There was a time when table radios didn't get any respect.
That's no longer true now that some radios come jazzed up with iPod/iPhone docks, CD players, Internet radios, and all sorts of features. But they still sound like table radios--even the ones featured in full-page ads in magazines and newspapers that sell for $349 or more. The sound isn't bad, just inoffensive, and they make do with fake stereo. True, they may sport two speakers, but since the radios are just 15 or so inches wide, stereo imaging isn't part of the plan.
Enter the Cue Radio Model r1 Outlaw Audio Signature Edition; it's a table radio that aims higher, and mostly hits the target. It's the best-sounding table radio I've tried at home.
Styling is iPod-inspired and elegant, with a black high-gloss body and large backlit display. The Cue radio sports a built-in iPod/iPhone dock, dual alarms, remote, etc. Stereo? It's an unabashedly mono affair, with a single two-way, tweeter/woofer driver hunkered down on the right side of the cabinet, but you can add Cue's matching Model s1 speaker and get bona-fide stereo. That feature alone elevates it over most of the competition, and automatically ups the Cue radio's hi-fi quotient by a few notches.
Cue's 3/4-inch silk dome tweeter is mounted on a waveguide, strategically centered over a 3.5-inch woofer. The combined driver is a proprietary design, and it's a honey. The Cue Radio is "bi-amplified," meaning one 25-watt amplifier drives the tweeter, another 25-watt amp drives the woofer. The radio has two more 25-watt amps standing by for when you run stereo speakers. There's a 3.5 mm stereo Aux input jack on the rear panel for connecting CD players, MP3 players, computers etc. It's too bad a headphone jack didn't make the cut. The radio is 10.5 inches wide by 4.25 high by 6.5 deep and weighs six pounds.
I'm reviewing the Cue Radio Model r1 Outlaw Audio Signature Edition, which sports a couple of features missing from the standard Cue Radio Model r1, but both models retail for the same price, $399 for the radio, or $479 when bundled with the stereo speaker. In either case, the radio is assembled by hand and tested by Cue in the U.S..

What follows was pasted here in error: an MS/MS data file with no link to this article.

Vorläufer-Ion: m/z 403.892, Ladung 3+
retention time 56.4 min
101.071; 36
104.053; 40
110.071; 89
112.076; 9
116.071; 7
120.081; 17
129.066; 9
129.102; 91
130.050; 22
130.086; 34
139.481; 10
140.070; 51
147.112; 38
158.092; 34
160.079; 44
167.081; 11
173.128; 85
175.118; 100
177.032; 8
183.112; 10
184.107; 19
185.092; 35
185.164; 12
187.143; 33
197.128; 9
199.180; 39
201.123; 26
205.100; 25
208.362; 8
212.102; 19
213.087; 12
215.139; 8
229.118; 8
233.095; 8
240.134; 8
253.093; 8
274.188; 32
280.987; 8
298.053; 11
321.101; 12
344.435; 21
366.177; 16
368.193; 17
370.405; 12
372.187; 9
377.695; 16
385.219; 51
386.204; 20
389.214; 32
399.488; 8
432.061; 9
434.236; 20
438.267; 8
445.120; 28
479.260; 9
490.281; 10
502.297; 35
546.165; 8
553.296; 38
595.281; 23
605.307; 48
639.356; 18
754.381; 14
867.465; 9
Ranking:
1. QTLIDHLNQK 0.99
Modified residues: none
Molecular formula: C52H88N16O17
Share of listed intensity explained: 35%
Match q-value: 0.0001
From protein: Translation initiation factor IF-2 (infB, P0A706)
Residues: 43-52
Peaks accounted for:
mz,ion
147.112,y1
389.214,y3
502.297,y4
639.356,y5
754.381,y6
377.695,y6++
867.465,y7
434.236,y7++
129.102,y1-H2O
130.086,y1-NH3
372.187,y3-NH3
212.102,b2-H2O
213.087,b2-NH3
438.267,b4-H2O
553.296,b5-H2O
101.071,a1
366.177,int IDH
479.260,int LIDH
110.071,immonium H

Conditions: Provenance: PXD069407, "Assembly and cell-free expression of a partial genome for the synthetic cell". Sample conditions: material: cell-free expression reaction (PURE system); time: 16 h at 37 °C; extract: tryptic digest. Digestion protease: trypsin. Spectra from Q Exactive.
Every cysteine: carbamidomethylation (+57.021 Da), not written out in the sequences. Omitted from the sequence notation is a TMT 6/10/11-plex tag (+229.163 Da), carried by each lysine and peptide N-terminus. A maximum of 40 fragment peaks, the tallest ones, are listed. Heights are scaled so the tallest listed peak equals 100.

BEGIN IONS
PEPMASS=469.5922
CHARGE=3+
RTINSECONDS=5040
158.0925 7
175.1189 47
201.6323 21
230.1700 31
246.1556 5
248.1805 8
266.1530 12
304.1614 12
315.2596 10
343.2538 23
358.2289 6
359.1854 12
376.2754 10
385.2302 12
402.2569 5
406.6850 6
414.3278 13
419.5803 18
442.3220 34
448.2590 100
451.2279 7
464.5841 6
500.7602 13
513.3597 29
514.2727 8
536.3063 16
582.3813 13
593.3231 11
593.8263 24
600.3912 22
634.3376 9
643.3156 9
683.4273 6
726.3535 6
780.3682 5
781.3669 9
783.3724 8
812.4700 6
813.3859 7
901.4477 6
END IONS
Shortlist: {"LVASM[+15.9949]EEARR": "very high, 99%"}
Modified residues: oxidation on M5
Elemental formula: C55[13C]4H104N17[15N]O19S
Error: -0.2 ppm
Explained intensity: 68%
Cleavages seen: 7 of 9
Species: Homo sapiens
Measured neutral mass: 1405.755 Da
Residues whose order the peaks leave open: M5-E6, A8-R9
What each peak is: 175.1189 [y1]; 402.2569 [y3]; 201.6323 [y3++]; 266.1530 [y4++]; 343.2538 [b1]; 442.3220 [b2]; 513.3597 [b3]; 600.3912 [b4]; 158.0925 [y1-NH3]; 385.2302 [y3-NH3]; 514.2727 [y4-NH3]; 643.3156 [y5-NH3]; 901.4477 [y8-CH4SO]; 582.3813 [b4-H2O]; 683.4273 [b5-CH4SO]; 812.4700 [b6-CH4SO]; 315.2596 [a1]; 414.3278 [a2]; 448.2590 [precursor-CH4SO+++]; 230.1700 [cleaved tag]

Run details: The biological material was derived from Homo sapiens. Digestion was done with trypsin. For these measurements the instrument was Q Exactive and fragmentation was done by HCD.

I found the Outlaw version's two features, "Localization Equalization" and "Talk" EQ, useful (you can turn them on and off individually). The first one eliminates the boomy bass you get when you place a radio in the middle of a table or up against a wall. "Talk" is similar, but it's a different EQ that reduces the overly "chesty" sound of male talk radio hosts. Both features work as advertised.
The Cue Radio is shipped without an external FM antenna, because the manufacturer claims the radio's AC power cord is also the FM antenna, but the radio failed to pull in my favorite NPR and low-power college FM stations. Plugging in a FM antenna I found in my hi-fi junk drawer dramatically improved reception. Cue is now promising to supply a FM antenna to customers who request one (an AM antenna is already included).
At this point I compared the Cue Radio with my Boston Acoustics Recepter and Tivoli PAL radios. The Recepter had a lot more and better bass, but the Cue Radio's treble and midrange were far more detailed and easy to listen to. The Cue Radio's bass wasn't punchy, but it was decent enough and preferable to the bloated bass I've heard from some name-brand radios. The Recepter and PAL sounded like, well, small table radios; the Cue Radio was more hi-fi.
The Cue Radio was mono for those comparisons, adding the stereo speaker radically widened the performance gap. With the s1 speaker about four feet away from the Cue Radio the imaging was really nice, with a deep and wide soundstage. The tweeter's "air" and resolution are well ahead of what you get from other $300 table radios, that's for sure.
Thing is, the Cue Radio is still a table radio, and not an actual replacement for a hi-fi system. Rocking out was restricted by the Cue Radio's limited bass and dynamic impact, compared with a hi-fi. Judged as a table radio, it's the new benchmark.